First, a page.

I recently had the chance to take part in a roundtable interview with the directors of Birds of Passage, Cristina Gallego and Ciro Guerra. The film tells the story of a clan of indigenous people in Columbia who become involved with the drug trade, bringing ruin to their traditional values.
Q: You’re telling a story of indigenous people who have had their values compromised by outsiders. How do you gain the trust of those indigenous people to let you tell their story?
Cristina Gallego: We shot a film there in north Columbia twelve years ago, and we shot one week in that territory. Many people came and told us the story that happened many years ago. That history hasn’t been told and hasn’t been represented even by them. It seemed important for them in the Wayúu community and the way we treated them, they were open to tell us they history, about their community, their rules. And I think with our previous film, Embrace of the Serpent, which was set in the Amazonian community was a help.
For this film the particular process was we made the research and we wrote about the history based on the particulars that they are telling us. We wrote the script and it was corrected by an anthropologist from there. And something that happened also, you may see them very strange or closed, and they are closed but they are open also. And this particular Wayúu community is used to being closed, but they deal with people from the outside. So we came to tell a story that would be not just about them but with them. Thirty percent of the crew were Wayúu people—they worked in direction and in the acting. We were being respectful all the time. We were wanting to learn from them.
Q: Could you tell us a bit about the spiritual nature? I think their value system has a spiritual basis, which includes nature and various other things. How would define the Wayúu spirituality we get to see a glimpse of in the film?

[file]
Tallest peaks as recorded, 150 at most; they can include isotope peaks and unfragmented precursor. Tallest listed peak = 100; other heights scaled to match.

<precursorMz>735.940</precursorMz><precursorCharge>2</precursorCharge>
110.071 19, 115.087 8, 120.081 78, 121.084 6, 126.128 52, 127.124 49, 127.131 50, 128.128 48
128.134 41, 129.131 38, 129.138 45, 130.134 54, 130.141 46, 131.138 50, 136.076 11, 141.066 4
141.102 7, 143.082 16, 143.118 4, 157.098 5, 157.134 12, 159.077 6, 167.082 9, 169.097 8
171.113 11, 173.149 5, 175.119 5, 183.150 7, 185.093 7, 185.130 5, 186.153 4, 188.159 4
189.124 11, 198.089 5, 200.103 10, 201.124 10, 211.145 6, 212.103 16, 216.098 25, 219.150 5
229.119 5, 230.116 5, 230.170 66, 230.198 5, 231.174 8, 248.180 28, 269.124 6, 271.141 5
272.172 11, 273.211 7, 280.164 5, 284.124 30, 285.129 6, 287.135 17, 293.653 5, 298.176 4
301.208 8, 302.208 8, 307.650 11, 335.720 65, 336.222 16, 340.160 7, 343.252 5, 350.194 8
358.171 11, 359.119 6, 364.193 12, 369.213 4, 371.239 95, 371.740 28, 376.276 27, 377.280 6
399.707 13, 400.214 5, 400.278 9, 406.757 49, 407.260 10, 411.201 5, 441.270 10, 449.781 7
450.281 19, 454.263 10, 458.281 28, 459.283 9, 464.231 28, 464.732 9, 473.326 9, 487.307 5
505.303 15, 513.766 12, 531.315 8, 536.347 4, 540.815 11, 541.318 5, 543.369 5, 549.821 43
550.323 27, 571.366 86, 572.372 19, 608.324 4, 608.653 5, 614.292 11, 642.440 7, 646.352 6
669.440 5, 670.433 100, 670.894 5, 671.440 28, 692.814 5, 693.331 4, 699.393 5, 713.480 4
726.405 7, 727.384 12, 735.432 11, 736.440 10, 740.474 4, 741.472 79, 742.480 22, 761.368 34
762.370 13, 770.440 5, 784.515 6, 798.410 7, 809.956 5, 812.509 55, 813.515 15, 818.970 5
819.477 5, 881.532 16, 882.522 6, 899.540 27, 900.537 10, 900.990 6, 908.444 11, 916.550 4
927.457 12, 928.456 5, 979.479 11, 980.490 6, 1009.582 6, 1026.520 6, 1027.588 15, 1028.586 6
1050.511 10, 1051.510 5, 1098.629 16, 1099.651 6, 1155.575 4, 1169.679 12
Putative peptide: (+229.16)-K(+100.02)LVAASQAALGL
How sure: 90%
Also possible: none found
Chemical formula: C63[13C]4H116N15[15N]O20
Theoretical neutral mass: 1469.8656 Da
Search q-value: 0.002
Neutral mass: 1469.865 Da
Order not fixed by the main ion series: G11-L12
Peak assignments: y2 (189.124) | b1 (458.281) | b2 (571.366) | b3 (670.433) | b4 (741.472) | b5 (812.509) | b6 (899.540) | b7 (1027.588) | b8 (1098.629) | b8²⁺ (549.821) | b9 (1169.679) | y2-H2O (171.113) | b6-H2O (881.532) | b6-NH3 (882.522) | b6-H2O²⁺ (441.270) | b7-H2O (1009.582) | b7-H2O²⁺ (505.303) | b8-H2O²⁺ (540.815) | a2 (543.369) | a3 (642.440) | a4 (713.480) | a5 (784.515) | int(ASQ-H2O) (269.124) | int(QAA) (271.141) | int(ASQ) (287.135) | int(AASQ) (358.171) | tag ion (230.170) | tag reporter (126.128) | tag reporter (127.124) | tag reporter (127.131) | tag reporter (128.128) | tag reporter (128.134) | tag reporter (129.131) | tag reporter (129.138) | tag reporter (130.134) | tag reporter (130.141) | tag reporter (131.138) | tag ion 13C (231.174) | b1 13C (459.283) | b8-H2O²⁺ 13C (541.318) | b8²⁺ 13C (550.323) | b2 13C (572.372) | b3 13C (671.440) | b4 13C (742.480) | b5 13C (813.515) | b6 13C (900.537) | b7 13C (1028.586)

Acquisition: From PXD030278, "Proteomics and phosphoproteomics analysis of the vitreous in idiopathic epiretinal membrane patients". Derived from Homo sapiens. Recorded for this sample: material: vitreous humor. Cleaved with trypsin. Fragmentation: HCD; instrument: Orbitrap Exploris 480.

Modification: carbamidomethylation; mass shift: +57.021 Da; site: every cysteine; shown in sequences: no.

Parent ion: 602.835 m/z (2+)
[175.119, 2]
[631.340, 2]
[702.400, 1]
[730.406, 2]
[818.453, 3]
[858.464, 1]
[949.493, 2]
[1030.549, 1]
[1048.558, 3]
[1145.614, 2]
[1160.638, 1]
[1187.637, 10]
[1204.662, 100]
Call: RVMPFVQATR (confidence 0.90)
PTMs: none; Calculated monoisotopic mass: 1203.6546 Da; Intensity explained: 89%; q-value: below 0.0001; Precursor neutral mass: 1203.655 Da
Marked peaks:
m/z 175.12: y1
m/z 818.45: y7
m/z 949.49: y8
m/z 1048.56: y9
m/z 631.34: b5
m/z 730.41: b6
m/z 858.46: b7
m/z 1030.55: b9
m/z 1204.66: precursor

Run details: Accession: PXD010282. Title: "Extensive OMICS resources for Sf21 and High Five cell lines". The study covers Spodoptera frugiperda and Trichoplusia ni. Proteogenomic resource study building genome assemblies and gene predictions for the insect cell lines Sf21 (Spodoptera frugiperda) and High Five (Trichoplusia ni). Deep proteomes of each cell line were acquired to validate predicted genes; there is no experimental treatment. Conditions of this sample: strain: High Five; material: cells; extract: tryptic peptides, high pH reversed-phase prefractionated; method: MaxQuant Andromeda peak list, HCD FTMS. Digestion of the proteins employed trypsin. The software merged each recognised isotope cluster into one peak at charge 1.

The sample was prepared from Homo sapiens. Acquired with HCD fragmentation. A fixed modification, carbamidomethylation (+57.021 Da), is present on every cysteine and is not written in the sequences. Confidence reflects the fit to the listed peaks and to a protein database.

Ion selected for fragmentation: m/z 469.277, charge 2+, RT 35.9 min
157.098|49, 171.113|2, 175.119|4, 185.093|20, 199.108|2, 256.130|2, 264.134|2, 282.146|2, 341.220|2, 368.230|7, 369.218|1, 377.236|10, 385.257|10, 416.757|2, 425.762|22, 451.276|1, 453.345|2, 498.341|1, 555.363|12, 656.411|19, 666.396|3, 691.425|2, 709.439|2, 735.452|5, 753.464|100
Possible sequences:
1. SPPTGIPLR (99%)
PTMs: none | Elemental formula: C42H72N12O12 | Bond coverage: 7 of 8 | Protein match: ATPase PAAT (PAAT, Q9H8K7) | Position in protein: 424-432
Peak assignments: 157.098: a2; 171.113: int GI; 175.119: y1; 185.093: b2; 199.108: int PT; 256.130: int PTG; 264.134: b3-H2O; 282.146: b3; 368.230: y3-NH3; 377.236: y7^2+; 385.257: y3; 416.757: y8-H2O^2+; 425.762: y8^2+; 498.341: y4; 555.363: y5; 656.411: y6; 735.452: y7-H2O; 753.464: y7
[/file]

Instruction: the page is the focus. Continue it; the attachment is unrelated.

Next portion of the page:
Cristina Gallego: Before I arrived to work with them, I thought it might be similar, but it’s not similar. They are very different in the way that they work with the spiritual world. In the Wayúu society they have connection with the spiritual, but the spirituality is very grounded in the territory. They are one of the most traditional, but at the same time one of the most capitalistic societies.
Ciro Guerra: For them the main gods are the rain. They have a god for the wind. They have a god for the thunder, the fire. But for them, the women are the ones who are in contact with the spiritual world. In dreams they are visited by the spirits of their ancestors. So they have a strong relationship with the dead. And they come back and visit them in dreams, and they follow their advice to make decisions.
Q: Columbia is a Catholic country, the cemetery is filled with crosses, and many of the names are Christian names. What is the Catholic influence?
Ciro Guerra: There were missions—Capuchin missions a hundred years ago. In Columbia the Catholic Church was very connected to the state so in many places the only way they could get an actual identity was to have a Christian name which was given by the Catholic Church in the baptism records. There’s some influence of that. They take some elements, but mostly they follow their traditions.
Birds keep coming back during the film and are some of the messengers. Could you talk about how much those birds meant? It was often what they looked for—what bird are they going to see at this point, which ties into the title, of course.
Cristine Gallego: Their relation with the birds is a connection not only with the Catholic world but with other myths and other cultures that used it. The birds are like the Holy Spirit, and like the Egyptian god Horus, and the relation with the messenger is important. The representation of the animals in early period are the eagle and the condor. This relation with the messenger brings information from the other world of things that are going to happen. This is the basis of the mythology for the Wayúu.